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business | IST

REC says coal shortage temporary; does not expect NPAs to increase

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As India comes face to face with a big coal shortage with stocks at critical levels, Sanjay Malhotra, chairman and managing director at REC, discussed what this means for the companies that are engaged in the financing of power projects across India.

As India comes face to face with a big coal shortage with stocks at critical levels, Sanjay Malhotra, chairman and managing director at REC, discussed what this means for the companies that are engaged in the financing of power projects across India.
“I would say this is a very temporary phenomenon and we should not really be unduly concerned about this,” he said.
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“This is a pointer for us that we need to be vigilant. This has been caused by the global shortages in coal, gas and also of course, domestically by wind which normally does support the demand, this time it was a little low and similarly, hydro. So, as far as capex is concerned for the sector, we are very sanguine about the growth prospects,” he mentioned.
India is still a growing country, still the average per capita consumption of electricity is only 1200 units per year, which is one-third the global average and with a growing emphasis on green energy, energy transition and electric vehicles (EVs) because of climate change concerns, there is going to be good capex in the years to come, he noted.
In terms of liquidity issues, he said, “The liquidity infusion scheme was the need of the hour. It was a very different scheme, the purpose was very different. The purpose was basically to infuse liquidity into the power sector after COVID and because of lockdowns, when payments came to a trickle from the consumers and energy consumption went down, whereas the fixed costs remained the same. So at that time, it was very important to keep the power generating stations running, to keep the electrons flowing in the network and the homes lit up. So that's why this liquidity was introduced. I am happy to inform you that by September 30, both PFC and REC together, we are able to infuse more than Rs 100,000 crore into the power sector and this is against the target of Rs 90,000 crore. So, we have achieved more than the target as liquidity infusion scheme is concerned. Coming now to the new scheme, which is the reform-based distribution sector scheme (RDSS), the purpose of this scheme is very different. And while liquidity infusion scheme was a one-time solution to the immediate liquidity crisis, this looks at the sector in a much more holistic way,” he explained.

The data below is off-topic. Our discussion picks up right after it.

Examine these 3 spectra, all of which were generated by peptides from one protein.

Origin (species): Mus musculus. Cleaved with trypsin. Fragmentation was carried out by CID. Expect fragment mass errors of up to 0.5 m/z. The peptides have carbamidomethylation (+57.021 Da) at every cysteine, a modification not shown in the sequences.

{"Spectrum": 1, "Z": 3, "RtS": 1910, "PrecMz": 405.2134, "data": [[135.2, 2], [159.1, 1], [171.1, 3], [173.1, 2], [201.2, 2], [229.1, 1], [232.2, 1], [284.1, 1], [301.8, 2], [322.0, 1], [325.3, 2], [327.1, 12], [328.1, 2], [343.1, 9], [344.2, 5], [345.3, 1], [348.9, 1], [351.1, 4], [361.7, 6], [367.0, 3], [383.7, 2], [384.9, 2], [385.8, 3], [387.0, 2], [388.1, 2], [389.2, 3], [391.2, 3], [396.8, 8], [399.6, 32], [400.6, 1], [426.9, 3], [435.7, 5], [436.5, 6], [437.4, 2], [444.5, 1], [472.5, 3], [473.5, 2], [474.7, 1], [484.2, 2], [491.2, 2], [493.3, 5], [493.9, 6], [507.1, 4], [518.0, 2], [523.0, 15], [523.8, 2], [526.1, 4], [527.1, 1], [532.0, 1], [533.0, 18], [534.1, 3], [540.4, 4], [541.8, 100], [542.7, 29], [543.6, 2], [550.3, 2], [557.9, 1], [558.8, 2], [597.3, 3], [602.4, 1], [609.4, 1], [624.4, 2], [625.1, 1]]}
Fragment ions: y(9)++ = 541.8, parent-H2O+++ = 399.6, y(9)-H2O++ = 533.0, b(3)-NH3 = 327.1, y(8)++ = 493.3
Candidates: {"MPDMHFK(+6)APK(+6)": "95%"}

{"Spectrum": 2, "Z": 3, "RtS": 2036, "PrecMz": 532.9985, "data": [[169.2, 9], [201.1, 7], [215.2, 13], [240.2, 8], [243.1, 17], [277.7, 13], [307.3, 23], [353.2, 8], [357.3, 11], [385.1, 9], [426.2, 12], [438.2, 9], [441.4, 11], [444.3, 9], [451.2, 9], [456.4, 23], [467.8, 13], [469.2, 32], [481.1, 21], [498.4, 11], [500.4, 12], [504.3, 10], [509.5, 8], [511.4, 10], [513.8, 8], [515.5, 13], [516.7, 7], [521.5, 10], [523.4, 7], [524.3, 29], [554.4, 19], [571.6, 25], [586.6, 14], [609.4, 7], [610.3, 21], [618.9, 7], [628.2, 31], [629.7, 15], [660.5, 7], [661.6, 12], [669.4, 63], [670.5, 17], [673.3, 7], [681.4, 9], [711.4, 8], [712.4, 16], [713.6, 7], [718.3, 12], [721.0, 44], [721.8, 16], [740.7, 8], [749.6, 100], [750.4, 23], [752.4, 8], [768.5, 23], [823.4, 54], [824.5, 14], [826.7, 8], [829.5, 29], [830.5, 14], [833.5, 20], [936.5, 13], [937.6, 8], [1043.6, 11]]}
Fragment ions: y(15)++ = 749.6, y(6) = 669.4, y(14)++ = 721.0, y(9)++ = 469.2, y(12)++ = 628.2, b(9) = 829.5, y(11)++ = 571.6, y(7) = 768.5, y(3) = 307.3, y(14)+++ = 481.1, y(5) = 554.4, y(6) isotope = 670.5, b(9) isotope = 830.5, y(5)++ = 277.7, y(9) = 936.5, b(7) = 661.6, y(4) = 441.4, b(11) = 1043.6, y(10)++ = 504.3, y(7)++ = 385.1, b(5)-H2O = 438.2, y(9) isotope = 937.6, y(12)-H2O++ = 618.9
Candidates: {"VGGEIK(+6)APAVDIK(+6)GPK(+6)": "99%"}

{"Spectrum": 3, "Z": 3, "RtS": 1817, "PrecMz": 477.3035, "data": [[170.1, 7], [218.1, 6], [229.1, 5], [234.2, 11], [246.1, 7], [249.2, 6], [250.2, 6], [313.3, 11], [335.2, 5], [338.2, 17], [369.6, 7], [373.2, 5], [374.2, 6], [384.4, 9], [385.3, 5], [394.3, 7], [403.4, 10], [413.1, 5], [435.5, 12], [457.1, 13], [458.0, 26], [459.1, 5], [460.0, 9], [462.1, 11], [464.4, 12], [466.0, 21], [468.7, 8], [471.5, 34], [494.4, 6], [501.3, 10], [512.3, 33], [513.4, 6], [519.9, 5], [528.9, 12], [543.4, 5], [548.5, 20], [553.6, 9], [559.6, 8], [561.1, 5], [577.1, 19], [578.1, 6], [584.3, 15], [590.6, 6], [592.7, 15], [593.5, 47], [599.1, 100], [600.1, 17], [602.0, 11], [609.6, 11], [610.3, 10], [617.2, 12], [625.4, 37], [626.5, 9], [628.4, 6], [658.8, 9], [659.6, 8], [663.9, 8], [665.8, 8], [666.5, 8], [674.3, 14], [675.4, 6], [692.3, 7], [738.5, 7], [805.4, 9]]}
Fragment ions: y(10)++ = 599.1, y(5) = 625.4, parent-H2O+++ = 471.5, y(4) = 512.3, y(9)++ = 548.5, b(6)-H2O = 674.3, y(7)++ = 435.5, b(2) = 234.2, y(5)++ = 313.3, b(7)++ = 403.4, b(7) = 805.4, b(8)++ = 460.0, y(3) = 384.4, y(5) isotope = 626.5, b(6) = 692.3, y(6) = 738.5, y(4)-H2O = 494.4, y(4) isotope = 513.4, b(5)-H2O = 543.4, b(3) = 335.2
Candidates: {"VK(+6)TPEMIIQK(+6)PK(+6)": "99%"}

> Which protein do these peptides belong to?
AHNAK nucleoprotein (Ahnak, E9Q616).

“If you look at the payment history of the distribution companies (DISCOMs) they have not defaulted either to REC or to PFC and there's no stress. Whatever stress we have, whatever non-performing assets (NPAs) we have on our books, they are in the private sector, and liquidity infusion was for the government DISCOMs. So, firstly, going by history, we don't expect there to be any repayment issue. However, we have taken good care and we have ensured that there is a robust payment security mechanism and we have insisted on government guarantees for all these loans. So, we do not foresee any issues of repayment so far as liquidity infusions in loans are concerned,” he stated.
According to him, REC is amongst the best performing over the last few years as far as the stress or NPAs are concerned.
“At present our NPAs are at a low of 1.8 percent. So, net NPA 1.8 plus 1.6 percent is as per industry standards, it's quite normal. We have over the years reduced it. Going forward as well, we do not expect the stress to increase. We are continuing to get repayments,” he said.
For the full interview, watch the accompanying video.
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